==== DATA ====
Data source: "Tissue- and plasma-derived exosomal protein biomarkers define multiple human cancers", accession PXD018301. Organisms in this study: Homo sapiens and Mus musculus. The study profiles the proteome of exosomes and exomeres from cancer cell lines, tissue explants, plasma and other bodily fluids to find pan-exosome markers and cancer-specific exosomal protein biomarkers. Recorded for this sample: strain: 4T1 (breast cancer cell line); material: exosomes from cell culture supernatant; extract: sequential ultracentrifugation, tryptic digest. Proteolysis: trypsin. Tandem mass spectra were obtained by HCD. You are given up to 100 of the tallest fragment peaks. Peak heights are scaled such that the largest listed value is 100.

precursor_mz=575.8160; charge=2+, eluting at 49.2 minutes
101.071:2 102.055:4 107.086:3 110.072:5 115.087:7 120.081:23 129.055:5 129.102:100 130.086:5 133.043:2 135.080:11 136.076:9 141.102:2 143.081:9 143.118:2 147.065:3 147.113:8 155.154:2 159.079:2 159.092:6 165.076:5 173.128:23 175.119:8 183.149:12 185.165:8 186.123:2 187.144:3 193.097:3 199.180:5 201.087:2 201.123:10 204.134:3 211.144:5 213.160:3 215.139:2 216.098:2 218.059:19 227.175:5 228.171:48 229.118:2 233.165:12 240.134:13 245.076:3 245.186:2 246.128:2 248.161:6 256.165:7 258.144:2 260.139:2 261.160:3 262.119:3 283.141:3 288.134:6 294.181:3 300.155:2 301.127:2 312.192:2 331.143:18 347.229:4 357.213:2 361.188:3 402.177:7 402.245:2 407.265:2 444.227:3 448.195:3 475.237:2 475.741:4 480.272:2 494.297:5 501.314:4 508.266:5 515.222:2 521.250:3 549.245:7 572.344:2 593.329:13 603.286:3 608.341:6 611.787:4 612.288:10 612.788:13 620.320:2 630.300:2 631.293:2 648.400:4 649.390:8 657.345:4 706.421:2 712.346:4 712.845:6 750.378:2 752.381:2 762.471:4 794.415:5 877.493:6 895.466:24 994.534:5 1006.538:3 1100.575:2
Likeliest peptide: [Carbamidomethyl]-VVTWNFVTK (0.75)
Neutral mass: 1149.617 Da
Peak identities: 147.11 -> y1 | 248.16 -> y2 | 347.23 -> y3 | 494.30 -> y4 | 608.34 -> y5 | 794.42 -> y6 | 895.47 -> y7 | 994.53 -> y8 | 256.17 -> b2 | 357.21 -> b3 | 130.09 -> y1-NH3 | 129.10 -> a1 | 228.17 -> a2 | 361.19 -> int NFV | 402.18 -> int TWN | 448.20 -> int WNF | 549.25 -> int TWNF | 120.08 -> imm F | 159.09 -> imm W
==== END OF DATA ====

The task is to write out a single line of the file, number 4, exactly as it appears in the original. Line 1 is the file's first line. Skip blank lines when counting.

Likeliest peptide: [Carbamidomethyl]-VVTWNFVTK (0.75)